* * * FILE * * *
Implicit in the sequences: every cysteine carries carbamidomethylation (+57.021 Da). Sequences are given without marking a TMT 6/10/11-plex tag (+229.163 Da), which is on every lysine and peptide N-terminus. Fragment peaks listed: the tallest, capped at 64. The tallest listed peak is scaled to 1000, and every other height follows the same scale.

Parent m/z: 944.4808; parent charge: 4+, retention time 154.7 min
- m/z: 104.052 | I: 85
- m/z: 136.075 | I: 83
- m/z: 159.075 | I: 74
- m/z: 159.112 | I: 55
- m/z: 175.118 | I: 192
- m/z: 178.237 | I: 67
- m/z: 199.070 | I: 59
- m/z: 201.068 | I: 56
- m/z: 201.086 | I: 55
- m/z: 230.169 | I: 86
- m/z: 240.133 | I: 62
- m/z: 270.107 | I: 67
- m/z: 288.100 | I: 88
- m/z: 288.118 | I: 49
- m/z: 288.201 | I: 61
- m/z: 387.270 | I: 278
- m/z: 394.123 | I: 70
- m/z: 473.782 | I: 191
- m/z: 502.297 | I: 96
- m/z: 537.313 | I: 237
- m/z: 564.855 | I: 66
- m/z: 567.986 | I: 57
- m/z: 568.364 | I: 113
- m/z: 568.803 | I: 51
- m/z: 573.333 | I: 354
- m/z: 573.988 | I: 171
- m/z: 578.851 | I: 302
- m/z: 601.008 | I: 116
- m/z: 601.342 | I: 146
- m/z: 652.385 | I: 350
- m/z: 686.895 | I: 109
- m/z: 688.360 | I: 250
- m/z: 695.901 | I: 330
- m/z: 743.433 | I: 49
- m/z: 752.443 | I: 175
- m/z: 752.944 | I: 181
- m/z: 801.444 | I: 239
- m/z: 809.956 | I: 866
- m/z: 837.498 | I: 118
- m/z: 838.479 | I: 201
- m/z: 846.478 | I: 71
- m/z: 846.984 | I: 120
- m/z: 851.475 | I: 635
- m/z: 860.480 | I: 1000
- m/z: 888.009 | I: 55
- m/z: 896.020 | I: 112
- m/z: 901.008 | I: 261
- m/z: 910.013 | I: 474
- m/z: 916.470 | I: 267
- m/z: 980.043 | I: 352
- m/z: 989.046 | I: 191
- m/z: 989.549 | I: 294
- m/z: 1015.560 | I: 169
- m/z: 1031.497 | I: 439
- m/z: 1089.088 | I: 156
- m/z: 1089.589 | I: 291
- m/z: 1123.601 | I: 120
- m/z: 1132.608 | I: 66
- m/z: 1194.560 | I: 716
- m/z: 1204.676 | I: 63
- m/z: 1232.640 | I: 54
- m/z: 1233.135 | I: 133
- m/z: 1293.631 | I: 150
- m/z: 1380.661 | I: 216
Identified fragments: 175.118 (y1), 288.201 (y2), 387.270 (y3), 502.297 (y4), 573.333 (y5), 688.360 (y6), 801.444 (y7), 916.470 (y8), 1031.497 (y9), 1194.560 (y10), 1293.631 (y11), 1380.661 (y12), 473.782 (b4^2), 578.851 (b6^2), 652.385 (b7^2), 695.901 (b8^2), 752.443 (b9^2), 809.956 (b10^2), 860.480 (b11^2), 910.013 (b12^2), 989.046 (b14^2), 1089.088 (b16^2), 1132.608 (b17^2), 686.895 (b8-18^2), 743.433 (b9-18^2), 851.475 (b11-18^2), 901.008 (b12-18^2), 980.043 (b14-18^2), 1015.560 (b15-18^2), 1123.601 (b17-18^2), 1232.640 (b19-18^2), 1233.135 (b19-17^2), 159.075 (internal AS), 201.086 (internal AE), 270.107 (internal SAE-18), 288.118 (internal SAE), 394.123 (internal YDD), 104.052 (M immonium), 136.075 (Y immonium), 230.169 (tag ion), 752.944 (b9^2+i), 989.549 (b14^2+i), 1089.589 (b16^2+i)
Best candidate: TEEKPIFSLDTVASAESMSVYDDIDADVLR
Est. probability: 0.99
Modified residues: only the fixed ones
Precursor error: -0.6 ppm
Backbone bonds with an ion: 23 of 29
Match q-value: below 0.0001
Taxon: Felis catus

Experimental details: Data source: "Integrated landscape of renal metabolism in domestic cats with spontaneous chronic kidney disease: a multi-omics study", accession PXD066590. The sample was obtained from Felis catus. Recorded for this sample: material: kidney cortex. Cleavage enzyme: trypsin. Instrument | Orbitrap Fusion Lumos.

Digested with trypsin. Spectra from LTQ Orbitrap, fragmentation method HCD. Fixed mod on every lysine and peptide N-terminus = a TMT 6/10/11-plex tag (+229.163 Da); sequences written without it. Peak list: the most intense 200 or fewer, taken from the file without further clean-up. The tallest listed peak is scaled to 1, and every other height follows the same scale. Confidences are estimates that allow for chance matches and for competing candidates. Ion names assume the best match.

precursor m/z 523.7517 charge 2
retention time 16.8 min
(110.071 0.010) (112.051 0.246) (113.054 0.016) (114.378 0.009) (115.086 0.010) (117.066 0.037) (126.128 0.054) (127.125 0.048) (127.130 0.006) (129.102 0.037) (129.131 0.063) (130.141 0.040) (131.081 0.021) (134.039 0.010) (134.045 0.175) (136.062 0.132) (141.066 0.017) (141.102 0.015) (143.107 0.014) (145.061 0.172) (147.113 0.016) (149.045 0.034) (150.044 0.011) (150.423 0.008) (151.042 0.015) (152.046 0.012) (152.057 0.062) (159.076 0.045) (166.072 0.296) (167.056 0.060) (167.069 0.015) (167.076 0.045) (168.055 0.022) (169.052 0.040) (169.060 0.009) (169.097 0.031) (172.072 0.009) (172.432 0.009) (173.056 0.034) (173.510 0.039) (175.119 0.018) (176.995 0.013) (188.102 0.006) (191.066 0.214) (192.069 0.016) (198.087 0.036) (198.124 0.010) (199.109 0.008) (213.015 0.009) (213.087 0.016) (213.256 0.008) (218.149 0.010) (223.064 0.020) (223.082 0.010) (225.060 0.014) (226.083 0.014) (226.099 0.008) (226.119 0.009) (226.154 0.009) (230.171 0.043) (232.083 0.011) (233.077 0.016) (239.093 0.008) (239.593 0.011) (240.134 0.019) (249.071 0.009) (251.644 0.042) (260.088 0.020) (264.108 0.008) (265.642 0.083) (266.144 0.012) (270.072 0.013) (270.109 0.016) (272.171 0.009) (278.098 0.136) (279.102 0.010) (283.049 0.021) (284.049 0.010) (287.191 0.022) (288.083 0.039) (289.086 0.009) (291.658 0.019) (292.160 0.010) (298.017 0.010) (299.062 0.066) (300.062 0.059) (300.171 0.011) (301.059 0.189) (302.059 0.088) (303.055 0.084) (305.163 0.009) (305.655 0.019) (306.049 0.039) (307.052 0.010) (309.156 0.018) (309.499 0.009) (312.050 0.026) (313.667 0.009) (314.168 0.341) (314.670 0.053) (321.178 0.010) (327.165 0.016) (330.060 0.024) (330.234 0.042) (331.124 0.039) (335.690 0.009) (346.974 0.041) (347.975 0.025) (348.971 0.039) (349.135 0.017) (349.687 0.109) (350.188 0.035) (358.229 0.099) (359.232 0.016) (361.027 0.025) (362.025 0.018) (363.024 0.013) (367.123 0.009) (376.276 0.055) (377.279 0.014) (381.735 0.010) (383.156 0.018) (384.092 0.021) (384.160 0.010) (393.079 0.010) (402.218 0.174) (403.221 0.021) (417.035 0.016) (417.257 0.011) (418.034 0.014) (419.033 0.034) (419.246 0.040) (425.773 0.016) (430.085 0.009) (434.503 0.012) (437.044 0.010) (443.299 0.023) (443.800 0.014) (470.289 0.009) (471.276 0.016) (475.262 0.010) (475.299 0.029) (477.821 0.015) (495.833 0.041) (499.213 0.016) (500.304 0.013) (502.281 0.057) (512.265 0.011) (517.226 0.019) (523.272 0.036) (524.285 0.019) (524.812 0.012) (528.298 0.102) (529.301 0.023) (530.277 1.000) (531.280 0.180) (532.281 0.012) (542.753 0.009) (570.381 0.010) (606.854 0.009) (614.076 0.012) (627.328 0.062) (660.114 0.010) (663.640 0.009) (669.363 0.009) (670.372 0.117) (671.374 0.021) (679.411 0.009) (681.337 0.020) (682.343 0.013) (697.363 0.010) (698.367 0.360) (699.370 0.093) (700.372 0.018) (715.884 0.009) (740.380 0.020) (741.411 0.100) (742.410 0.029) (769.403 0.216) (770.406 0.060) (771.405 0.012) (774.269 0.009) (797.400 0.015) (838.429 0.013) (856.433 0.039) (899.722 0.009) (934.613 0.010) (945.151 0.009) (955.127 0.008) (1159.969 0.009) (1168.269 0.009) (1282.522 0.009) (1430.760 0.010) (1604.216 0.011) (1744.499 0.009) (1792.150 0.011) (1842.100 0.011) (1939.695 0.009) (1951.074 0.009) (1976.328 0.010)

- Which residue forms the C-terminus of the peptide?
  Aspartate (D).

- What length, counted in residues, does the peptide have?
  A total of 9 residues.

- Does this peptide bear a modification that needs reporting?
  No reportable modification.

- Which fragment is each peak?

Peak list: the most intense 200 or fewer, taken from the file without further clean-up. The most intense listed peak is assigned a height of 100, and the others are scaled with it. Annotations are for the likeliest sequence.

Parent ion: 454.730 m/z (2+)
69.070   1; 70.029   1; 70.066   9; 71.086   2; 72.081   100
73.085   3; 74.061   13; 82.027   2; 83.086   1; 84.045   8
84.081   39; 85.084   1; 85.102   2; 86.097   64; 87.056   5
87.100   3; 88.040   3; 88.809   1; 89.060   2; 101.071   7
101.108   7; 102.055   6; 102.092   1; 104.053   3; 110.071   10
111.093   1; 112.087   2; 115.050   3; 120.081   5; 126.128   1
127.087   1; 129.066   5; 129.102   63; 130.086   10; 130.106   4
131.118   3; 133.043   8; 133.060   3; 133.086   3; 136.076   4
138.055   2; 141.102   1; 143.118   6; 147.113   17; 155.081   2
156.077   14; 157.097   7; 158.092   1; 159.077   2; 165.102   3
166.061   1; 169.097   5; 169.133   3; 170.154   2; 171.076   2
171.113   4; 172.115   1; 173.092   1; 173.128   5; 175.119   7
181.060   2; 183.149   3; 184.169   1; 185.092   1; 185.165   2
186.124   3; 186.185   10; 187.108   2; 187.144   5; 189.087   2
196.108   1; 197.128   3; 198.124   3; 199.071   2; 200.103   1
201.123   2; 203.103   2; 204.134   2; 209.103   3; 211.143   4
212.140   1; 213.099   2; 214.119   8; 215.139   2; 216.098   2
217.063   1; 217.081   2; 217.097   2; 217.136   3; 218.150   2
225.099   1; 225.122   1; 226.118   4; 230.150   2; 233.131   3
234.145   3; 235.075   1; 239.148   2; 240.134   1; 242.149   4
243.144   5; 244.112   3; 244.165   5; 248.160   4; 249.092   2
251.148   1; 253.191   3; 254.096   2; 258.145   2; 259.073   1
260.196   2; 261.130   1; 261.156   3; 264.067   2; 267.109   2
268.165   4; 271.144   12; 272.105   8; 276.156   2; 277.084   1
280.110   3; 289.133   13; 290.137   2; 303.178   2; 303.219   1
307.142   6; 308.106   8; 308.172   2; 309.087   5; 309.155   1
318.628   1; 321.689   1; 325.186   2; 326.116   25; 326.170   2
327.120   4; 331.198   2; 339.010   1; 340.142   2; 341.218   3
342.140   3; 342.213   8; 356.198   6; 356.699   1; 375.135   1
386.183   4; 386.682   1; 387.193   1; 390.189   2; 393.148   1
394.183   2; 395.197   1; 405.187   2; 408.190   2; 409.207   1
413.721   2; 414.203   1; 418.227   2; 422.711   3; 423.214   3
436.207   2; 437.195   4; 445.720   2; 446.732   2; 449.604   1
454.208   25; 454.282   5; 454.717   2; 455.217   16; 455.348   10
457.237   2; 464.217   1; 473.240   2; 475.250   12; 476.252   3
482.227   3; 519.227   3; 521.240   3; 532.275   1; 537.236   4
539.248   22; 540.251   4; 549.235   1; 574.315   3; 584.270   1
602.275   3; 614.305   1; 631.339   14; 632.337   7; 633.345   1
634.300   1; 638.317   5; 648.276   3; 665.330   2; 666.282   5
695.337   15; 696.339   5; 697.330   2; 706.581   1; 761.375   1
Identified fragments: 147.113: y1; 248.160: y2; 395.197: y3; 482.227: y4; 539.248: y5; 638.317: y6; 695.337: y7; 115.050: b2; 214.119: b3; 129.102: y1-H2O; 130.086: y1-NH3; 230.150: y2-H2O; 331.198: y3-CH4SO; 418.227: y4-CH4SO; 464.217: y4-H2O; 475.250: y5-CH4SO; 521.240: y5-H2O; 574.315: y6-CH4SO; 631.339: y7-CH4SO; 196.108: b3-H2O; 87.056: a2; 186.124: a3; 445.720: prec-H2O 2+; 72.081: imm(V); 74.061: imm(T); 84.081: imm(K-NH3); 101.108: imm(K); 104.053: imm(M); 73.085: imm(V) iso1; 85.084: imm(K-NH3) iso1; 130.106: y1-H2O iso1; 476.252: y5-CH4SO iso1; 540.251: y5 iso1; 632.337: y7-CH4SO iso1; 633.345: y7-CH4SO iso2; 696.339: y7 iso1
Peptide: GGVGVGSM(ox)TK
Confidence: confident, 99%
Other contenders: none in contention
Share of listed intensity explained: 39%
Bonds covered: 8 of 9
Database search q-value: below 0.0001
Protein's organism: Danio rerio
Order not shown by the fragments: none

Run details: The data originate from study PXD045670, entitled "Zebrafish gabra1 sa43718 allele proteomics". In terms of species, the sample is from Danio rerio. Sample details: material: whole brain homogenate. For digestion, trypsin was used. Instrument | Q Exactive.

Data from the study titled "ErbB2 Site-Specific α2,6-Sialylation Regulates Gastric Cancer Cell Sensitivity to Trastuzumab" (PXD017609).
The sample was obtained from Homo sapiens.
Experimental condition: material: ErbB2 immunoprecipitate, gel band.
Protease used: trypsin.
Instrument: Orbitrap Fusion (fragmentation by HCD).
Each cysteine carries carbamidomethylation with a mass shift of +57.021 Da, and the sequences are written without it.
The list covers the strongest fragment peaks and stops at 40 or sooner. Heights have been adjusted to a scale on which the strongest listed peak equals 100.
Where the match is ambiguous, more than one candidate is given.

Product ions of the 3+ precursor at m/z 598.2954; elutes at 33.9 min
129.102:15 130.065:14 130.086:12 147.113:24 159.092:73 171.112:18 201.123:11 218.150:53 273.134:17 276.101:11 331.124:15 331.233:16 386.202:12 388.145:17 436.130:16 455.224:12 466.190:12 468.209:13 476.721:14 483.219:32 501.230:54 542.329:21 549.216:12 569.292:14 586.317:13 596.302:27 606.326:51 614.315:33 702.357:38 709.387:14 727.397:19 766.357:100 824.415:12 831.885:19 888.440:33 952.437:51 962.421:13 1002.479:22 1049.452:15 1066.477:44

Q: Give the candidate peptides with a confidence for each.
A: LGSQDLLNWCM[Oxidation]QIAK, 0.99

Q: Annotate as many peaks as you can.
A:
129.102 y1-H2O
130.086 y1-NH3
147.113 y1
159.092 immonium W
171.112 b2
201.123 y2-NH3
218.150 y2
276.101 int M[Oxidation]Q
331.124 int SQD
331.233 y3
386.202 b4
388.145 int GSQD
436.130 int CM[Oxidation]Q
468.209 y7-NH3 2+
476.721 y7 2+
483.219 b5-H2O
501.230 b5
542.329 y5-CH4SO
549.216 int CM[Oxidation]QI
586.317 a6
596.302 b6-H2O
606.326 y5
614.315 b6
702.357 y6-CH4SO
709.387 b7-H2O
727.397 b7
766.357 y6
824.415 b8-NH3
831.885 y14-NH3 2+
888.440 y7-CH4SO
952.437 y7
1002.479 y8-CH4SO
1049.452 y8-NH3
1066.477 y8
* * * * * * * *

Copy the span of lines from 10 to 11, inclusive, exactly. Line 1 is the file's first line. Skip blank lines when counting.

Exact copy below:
- m/z: 201.068 | I: 56
- m/z: 201.086 | I: 55